With constant review of best practices, the Independent Audit of Contact Tracing is maintained by the ForHumanity Fellows who are scouring best-practices in contact tracing technologies around the world.
This team of experts have already made revisions to the Audit to accommodate recent court rulings on data privacy, like the EU High Court's ruling now commonly known as "Schrems 2." Best practices and new technologies, like sonar from SonarX and others, are being reviewed constantly. Likewise, since all digital contact tracing is new, the Fellows continue to monitor implemented digital contact tracing for effectiveness or ineffectiveness. A current example of potential ineffectiveness is BLE. BLE appears to be too unreliable (imprecise proximity, an ability to register contact through walls, and cybersecurity concerns) which may lead to too many false positives. Unfortunately, too many false positives and false negatives increases the "trust gap." The Fellows are constantly monitoring the world for best practices in digital contact tracing as a further means to bridging the "trust gap."
The Audit is a combination of information gathering and best practices. Many will be unable to meet the highest standard of compliance, while others will find their systems are mostly compliant but need some tweaking to maximize the benefit from the audit and achieve the highest level of trustworthiness.
Audit rules and standards are open and transparent to those who want to examine, review, critique, and enhance the body of work. This iterative process, combined with new Fellows joining ForHumanity regularly, ensure that the rules and standards are of the highest quality and always comprehensive and current.
Legislative and judicial remedies
Rather than go into these at length, it is easier and more effective to point to the piece that Mark Potkewitz, ForHumanity Fellow and Director of the Legal Innovation Centre at Ulster University, and I wrote in Legal Business World "Suggested legislative measures to overcome the contact tracing 'trust gap'." However, We can provide a bullet point summary of the suggestions here:
The point of these legislative and judicial remedies is to ensure that contact tracing/exposure notification technology is safeguarded from being maligned, mistrusted, or abused by authorities through mission creep, misappropriation of data, or a failure to keep promises. These legislative best practices would make misuse extremely difficult. If comprehensively implemented as above, then contact tracing technology would be "wrapped in bubble wrap with belts and suspenders," designed to protect it exclusively for maintaining public health. The arguments are simple, authorities have many ways to gather data, many ways to surveil its citizenry, using contact tracing simply renders this public health tool useless.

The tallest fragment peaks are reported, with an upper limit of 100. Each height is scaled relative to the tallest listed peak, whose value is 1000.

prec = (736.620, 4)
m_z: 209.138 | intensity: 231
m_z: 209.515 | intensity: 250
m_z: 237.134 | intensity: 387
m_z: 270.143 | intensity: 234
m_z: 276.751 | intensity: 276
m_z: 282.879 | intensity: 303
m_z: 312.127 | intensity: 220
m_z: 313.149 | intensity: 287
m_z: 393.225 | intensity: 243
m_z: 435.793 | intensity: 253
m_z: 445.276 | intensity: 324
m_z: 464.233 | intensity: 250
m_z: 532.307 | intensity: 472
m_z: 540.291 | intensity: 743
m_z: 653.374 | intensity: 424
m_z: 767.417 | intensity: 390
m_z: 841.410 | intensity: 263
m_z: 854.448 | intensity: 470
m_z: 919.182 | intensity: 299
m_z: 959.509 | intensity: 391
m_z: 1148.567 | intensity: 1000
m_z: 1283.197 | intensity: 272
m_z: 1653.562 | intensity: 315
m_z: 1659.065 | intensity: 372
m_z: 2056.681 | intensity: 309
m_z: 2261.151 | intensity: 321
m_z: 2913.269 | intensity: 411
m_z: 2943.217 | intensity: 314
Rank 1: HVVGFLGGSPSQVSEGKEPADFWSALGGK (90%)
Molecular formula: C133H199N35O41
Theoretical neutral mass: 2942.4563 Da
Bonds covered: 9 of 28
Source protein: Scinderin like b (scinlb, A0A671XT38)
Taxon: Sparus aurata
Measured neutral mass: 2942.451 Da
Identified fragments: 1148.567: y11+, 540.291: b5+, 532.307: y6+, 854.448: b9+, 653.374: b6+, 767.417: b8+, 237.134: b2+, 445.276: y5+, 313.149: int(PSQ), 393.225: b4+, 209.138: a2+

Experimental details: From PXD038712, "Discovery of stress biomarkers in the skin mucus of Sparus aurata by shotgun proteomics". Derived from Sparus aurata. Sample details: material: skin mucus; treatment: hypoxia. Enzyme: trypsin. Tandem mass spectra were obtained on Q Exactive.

In conclusion, contact tracing has gone digital. Implementations are occurring throughout the world from jurisdictions as large as nation-states down to localized solutions as small as for restaurants. These solutions are one part of a comprehensive risk management solution designed to get people back to normalcy. They can be very effective tools for slowing the spread of a highly infectious disease, but we must remember that they are new, hastily rolled out, and predicated on the public’s trust. We must endeavor to do all that we can to grow the trust in these technologies, and that requires the operators of these technologies to humbly submit to best practice standards of transparency and accountability. ForHumanity stands ready to help.
Guest blogger Ryan Carrier is executive director of ForHumanity, a non-profit organization created to examine and mitigate the downside risks associated with Artificial Intelligence and Automation. Independent Audit of AI Systems is one such risk mitigation tool.